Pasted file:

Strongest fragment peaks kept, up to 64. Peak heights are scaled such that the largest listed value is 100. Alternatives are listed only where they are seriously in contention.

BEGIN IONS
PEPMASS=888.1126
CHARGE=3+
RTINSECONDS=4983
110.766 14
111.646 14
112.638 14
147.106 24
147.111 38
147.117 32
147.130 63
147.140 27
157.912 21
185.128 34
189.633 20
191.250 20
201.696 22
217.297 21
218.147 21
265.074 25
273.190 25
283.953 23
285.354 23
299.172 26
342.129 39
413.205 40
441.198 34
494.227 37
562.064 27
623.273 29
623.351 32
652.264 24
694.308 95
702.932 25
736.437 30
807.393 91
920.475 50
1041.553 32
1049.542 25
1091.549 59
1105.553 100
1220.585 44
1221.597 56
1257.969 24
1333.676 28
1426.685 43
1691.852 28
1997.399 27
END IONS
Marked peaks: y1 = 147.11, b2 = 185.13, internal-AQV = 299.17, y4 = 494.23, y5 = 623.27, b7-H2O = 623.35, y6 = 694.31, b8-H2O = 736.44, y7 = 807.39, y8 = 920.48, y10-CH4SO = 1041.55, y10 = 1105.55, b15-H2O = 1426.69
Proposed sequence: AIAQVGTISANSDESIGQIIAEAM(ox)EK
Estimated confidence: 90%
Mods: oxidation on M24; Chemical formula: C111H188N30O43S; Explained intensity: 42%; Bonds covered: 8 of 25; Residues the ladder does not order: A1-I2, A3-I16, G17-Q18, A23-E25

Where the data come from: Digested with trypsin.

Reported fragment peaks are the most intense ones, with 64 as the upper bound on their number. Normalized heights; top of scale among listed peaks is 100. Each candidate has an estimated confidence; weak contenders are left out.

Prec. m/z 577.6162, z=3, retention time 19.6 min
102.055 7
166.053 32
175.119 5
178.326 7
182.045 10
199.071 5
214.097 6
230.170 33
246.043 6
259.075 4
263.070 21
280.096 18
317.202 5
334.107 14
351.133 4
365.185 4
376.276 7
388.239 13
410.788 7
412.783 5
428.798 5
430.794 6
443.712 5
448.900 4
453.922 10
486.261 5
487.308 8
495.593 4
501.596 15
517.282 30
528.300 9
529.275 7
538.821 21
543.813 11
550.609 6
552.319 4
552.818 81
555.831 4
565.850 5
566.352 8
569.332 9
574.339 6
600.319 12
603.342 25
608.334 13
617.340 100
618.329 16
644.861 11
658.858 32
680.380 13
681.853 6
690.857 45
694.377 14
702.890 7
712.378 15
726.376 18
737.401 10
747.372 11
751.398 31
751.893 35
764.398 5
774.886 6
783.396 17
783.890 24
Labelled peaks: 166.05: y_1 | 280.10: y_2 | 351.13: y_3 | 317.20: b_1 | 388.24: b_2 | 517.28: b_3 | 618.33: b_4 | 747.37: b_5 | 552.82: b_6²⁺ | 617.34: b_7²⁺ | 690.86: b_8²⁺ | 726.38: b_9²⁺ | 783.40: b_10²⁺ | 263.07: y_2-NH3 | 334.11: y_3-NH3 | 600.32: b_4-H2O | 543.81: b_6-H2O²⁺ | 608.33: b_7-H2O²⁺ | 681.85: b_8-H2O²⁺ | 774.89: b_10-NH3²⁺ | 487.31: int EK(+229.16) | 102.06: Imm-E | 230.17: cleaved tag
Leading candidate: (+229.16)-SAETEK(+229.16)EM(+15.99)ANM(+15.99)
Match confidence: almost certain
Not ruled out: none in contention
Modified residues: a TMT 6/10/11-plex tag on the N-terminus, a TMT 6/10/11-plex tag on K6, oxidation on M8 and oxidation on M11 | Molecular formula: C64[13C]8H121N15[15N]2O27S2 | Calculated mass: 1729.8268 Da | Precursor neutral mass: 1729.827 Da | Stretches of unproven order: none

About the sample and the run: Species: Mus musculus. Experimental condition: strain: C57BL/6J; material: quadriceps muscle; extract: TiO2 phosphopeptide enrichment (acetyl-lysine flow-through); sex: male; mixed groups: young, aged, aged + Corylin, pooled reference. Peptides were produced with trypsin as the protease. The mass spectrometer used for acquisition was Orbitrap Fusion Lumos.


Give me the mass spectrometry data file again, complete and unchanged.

Strongest fragment peaks kept, up to 64. Peak heights are scaled such that the largest listed value is 100. Alternatives are listed only where they are seriously in contention.

BEGIN IONS
PEPMASS=888.1126
CHARGE=3+
RTINSECONDS=4983
110.766 14
111.646 14
112.638 14
147.106 24
147.111 38
147.117 32
147.130 63
147.140 27
157.912 21
185.128 34
189.633 20
191.250 20
201.696 22
217.297 21
218.147 21
265.074 25
273.190 25
283.953 23
285.354 23
299.172 26
342.129 39
413.205 40
441.198 34
494.227 37
562.064 27
623.273 29
623.351 32
652.264 24
694.308 95
702.932 25
736.437 30
807.393 91
920.475 50
1041.553 32
1049.542 25
1091.549 59
1105.553 100
1220.585 44
1221.597 56
1257.969 24
1333.676 28
1426.685 43
1691.852 28
1997.399 27
END IONS
Marked peaks: y1 = 147.11, b2 = 185.13, internal-AQV = 299.17, y4 = 494.23, y5 = 623.27, b7-H2O = 623.35, y6 = 694.31, b8-H2O = 736.44, y7 = 807.39, y8 = 920.48, y10-CH4SO = 1041.55, y10 = 1105.55, b15-H2O = 1426.69
Proposed sequence: AIAQVGTISANSDESIGQIIAEAM(ox)EK
Estimated confidence: 90%
Mods: oxidation on M24; Chemical formula: C111H188N30O43S; Explained intensity: 42%; Bonds covered: 8 of 25; Residues the ladder does not order: A1-I2, A3-I16, G17-Q18, A23-E25

Where the data come from: Digested with trypsin.

Reported fragment peaks are the most intense ones, with 64 as the upper bound on their number. Normalized heights; top of scale among listed peaks is 100. Each candidate has an estimated confidence; weak contenders are left out.

Prec. m/z 577.6162, z=3, retention time 19.6 min
102.055 7
166.053 32
175.119 5
178.326 7
182.045 10
199.071 5
214.097 6
230.170 33
246.043 6
259.075 4
263.070 21
280.096 18
317.202 5
334.107 14
351.133 4
365.185 4
376.276 7
388.239 13
410.788 7
412.783 5
428.798 5
430.794 6
443.712 5
448.900 4
453.922 10
486.261 5
487.308 8
495.593 4
501.596 15
517.282 30
528.300 9
529.275 7
538.821 21
543.813 11
550.609 6
552.319 4
552.818 81
555.831 4
565.850 5
566.352 8
569.332 9
574.339 6
600.319 12
603.342 25
608.334 13
617.340 100
618.329 16
644.861 11
658.858 32
680.380 13
681.853 6
690.857 45
694.377 14
702.890 7
712.378 15
726.376 18
737.401 10
747.372 11
751.398 31
751.893 35
764.398 5
774.886 6
783.396 17
783.890 24
Labelled peaks: 166.05: y_1 | 280.10: y_2 | 351.13: y_3 | 317.20: b_1 | 388.24: b_2 | 517.28: b_3 | 618.33: b_4 | 747.37: b_5 | 552.82: b_6²⁺ | 617.34: b_7²⁺ | 690.86: b_8²⁺ | 726.38: b_9²⁺ | 783.40: b_10²⁺ | 263.07: y_2-NH3 | 334.11: y_3-NH3 | 600.32: b_4-H2O | 543.81: b_6-H2O²⁺ | 608.33: b_7-H2O²⁺ | 681.85: b_8-H2O²⁺ | 774.89: b_10-NH3²⁺ | 487.31: int EK(+229.16) | 102.06: Imm-E | 230.17: cleaved tag
Leading candidate: (+229.16)-SAETEK(+229.16)EM(+15.99)ANM(+15.99)
Match confidence: almost certain
Not ruled out: none in contention
Modified residues: a TMT 6/10/11-plex tag on the N-terminus, a TMT 6/10/11-plex tag on K6, oxidation on M8 and oxidation on M11 | Molecular formula: C64[13C]8H121N15[15N]2O27S2 | Calculated mass: 1729.8268 Da | Precursor neutral mass: 1729.827 Da | Stretches of unproven order: none

About the sample and the run: Species: Mus musculus. Experimental condition: strain: C57BL/6J; material: quadriceps muscle; extract: TiO2 phosphopeptide enrichment (acetyl-lysine flow-through); sex: male; mixed groups: young, aged, aged + Corylin, pooled reference. Peptides were produced with trypsin as the protease. The mass spectrometer used for acquisition was Orbitrap Fusion Lumos.